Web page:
How I Learned Stuff

Undergraduate
BA in Humanities with a minor in Religious Studies

Dr. Bruce B. Janz (Canada)

It all started with Bruce Janz. Bruce was my first and remains my greatest philosophical influence. Starting out as a Western Canadian Mennonite with a BA in Religious Studies, Bruce went on to earn his PhD investigating the mysticism of Jacob Böhme. He’s since spent years in the liminal areas between “proper” philosophy and subaltern spaces. He does research on Critical Theory, Place Studies, and particularly philosophy in Africa. From the very beginning, I was hooked. He remains for me the most interesting philosophical talking partner I’ve ever had. To this day, I keep a little African elephant on my desk to keep me mindful of all that he so generously shared with me.

Dr. Mason Cash (New Zealand)

Mason was the first philosopher after Bruce who I got to know, and was the first ethicist to really get me thinking about science as a field of ethical concern. He is the primary reason I later ended up in Michael Ruse’s History & Philosophy of Science program at FSU. He is truly an all around awesome human being—as kind as he is insightful. Also, ever the down–to–earth Kiwi, he walks around campus barefoot, which I always thought was kind of awesome.

Dr. John Dominic Crossan (Ireland)

Crossan is the most amazing scholar with whom I’ve had the honor to work. To have been his student was a rare privilege indeed. An Emeritus professor of DePaul University, Crossan retired to Florida but was soon knocking on our door and was eventually dubbed our “Distinguished Visiting Scholar.” In 2006, I ended up completing my capstone BA project with him about the 'mysticism of the apostle Paul.’ Years later, I wrote him an email. I didn’t know if he’d remember me but to my amazement he said that hearing from me “made his day” (I wrote him on St. Patrick’s Day—completely forgetting he’s Irish!). I bought every book he’d published through 2006 and asked him to sign the whole stack. Those books remain treasured items in my library. John Dominic Crossan is an internationally renowned New Testament Scholar, and is the world’s leading biographer of the Historical Jesus.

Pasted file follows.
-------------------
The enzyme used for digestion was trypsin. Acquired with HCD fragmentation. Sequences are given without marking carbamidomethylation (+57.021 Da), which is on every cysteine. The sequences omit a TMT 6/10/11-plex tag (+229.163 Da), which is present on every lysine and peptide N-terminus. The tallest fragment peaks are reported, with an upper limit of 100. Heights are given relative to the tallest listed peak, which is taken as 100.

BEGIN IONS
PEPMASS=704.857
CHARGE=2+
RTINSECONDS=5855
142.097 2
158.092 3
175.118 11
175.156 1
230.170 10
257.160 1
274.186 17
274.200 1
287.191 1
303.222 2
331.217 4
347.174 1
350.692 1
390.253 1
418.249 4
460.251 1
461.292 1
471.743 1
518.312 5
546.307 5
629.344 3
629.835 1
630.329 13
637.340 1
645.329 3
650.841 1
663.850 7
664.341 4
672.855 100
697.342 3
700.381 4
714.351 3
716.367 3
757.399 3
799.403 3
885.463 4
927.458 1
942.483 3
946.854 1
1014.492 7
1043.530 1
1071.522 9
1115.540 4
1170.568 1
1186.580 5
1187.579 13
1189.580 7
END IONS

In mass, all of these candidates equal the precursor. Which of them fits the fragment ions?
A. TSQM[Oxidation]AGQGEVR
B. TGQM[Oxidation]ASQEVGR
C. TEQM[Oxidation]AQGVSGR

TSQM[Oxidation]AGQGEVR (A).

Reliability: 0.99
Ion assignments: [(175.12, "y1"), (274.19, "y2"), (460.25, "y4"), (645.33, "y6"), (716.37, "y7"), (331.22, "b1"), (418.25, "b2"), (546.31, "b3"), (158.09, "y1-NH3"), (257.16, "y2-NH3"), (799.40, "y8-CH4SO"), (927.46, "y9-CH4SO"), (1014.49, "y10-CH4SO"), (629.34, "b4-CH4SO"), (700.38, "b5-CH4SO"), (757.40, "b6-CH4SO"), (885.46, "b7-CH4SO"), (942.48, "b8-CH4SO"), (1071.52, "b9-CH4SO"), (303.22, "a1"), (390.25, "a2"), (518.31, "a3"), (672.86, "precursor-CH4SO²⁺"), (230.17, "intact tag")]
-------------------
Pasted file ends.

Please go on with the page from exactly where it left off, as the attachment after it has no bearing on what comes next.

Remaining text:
Masters degrees
MA Humanities (Philosophy of Religion)
MA History & Philosophy of Science

Dr. François Dupuigrenet–Desroussilles (France)

By a mile, my favorite postgrad professor at FSU was François. He was my advisor for my MA in Humanities. From roughly 2007-2011, hardly a week went by that we weren’t discussing some esoteric bit of European thought. For the 20 years before his time as an academic, François was the curator of rare books at the Bibliothèque Nationale in Paris. He still regularly teaches in Geneva, Lugano, and Lyon. But I know him better as the gentleman who rode with me to campus every morning (Parisians don’t own cars, apparently), discussing the matters of the day—often comparing our thoughts (marriage, illness, rugby) with those of Montaigne, Erasmus, Petrarch, or some Latin poet. Il sera toujours, mon ami.

Dr. Michael Ruse (England)

I also had the great honor of joining the HPS program at Florida State. FSU ranks 6th among philosophy programs in the south; even still, it was a real coup for them to hire Dr. Michael Ruse to run the HPS program as he is one of the world’s foremost philosophers of science. Richard Dawkins, E.O. Wilson, and Ron Numbers have debated with him on many occasions. While an avowed agnostic, Michael is a critic of the “New Atheist” movement and famously maintains that a Christian can also be a Darwinian (with certain key concessions, such as tossing out Biblical inerrancy). He champions Wilson’s notions of sociobiology, stating that "morality is a collective illusion put in place by our genes to make us social animals.” Michael also regularly debates against the teaching of Creationism in public schools.


Dr. Martin Kavka (US, Rice)

Dr. Kavka was my gateway to advanced Jewish history and philosophy. While I had taken several undergraduate courses in Judaism before coming to FSU, his grad student seminars were amazingincluding courses in American Judaism and Post–Holocaust Jewish philosophy (which was heavy on Nietzsche and Levinas). I also had the opportunity to assist him in teaching a course on Holocaust literature. An alum of Rice University, today Martin is the director of the Berman Center for Jewish Studies at Lehigh University.

Dr. Adam Gaiser (US, UVA)

In the grand tradition of Islamic provenance, my mentor Adam Gaiser was a PhD student at UVA of Abdulaziz Sachedina, who in turn was a student of Ali Shariati—the chief ideologue of the Iranian Revolution. Adam is now an expert on the Kharijites, Ibadi Islam, and Islamic sectarianism. Apart from my having spent time in the Middle East, Adam’s seminars on Muhammad and the History of Islam have been the key sources of my knowledge of the subject.


Doctorate
Current Project: Humanities PhD (Modern Jewish Philosophy)

Dr. Nils Römer (Germany)

Nils Römer is a German historian who earned his History PhD from Columbia University. He is the director of the Ackerman Center for Holocaust Studies at the University of Texas at Dallas. I am currently completing coursework for a PhD in Modern Jewish Philosophy at UT Dallas, and Dr. Römer is instrumental in that effort. His research interests include the history of western thought, the history of urban spaces, and the history of the Jews in Germany.


The names listed above are the reasons I am teaching today.
Whatever good I may be to my students now, it is because of the efforts of my mentors.